DRESSED in harem pants and a gold sequined top barely containing her ample bosom, Saida steps onto the small stage of the Calvert Restaurant. A violinist, drummer and aud (a stringed instrument resembling a mandolin) player wail their hearts out as she provocatively swivels and shakes her hips, stomach and shoulders. She certainly is no Jane Fonda but, then, belly dancers are supposed to have lush curves.

Saida is earthy, if a bit camp, much like the Calvert Restaurant itself. Known to the regulars as "Mama Ayesha's," it's a quiet, friendly, family-run place that manages to bridge two cultures. The decor is a bizarre combination of the exotic Middle East and'50s Americana. Brass lanterns from Syria hang over maroon vinyl booths with juke boxes on each table. A few rugs and photographs of places not too far from the Mount of Olives, where Mama Ayesha is from, adorn the buckling paneled walls. The musicians are from Morocco and Jerusalem, the belly dancers -- Saida, Nazira and Sheherazade, a.k.a Jackie, Pam and Pat -- are American.

During the early part of the evening, the crowd is largely American, here to sample the generous portions of hoummos with piping hotpita bread, tangy shish kebab, chicken, couscous and baklava. After 10, when the musicians start to play, Jordanians, Egyptians, Saudis and Moroccans filter in to have a bite, hear some familiar songs and talk. Many seem to know each other well. The musicians gladly take requests and don't seem to mind when audience members join in the singing. Sometimes even the waiters hum along while serving up some baba ganoush.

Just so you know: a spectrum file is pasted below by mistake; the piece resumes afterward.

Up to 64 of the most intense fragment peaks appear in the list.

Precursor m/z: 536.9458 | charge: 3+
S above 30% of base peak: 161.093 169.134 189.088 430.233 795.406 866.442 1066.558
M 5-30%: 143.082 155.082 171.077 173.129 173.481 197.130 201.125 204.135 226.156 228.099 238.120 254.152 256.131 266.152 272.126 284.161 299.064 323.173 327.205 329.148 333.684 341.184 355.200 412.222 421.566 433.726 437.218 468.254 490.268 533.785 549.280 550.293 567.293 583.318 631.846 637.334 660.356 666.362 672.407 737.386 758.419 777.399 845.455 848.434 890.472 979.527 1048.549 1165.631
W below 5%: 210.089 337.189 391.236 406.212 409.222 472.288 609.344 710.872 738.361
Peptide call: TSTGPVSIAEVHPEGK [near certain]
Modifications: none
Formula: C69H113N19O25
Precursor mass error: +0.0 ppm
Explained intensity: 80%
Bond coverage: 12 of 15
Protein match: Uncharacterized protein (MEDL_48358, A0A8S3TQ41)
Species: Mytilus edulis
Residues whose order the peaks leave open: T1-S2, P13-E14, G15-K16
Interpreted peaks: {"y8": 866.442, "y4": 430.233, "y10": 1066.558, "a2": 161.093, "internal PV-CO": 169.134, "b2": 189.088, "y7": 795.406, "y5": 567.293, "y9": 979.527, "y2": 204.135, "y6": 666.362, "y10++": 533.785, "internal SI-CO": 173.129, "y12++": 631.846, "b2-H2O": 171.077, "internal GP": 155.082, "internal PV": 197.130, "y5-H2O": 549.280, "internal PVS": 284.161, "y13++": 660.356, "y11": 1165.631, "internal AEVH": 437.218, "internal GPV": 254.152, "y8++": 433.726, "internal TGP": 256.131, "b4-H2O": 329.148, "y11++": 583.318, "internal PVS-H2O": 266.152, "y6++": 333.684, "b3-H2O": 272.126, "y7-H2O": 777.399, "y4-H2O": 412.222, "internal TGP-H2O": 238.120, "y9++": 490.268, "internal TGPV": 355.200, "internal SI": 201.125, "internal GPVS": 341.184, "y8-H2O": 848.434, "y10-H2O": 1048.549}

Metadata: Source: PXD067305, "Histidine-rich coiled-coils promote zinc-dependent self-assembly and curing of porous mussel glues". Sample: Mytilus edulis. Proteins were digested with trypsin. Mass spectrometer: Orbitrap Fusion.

And then there is Mama Ayesha, the woman behind it all. Well into her nineties, though she'd never admit it, she sits in the back of the main dining room with her eye on everyone and everything. Sporting an embroidered top and blue ribbons in her hair, she chats with the regulars or with her sister, Sophia, and son, Samir, who do most of the cooking.

The whole scene feels a lot like going to dinner at grandma's -- assuming grandma serves up belly dancing with dessert.

THE CALVERT RESTAURANT -- 1967 Calvert Street N.W. Kitchen open Sunday to Tuesday, noon to 11 p.m.; Wednesday to Saturday, noon to 1 a.m. Entertainment Wednesday through Saturday starts at 10 p.m. Entrees $5.25 to $8.50.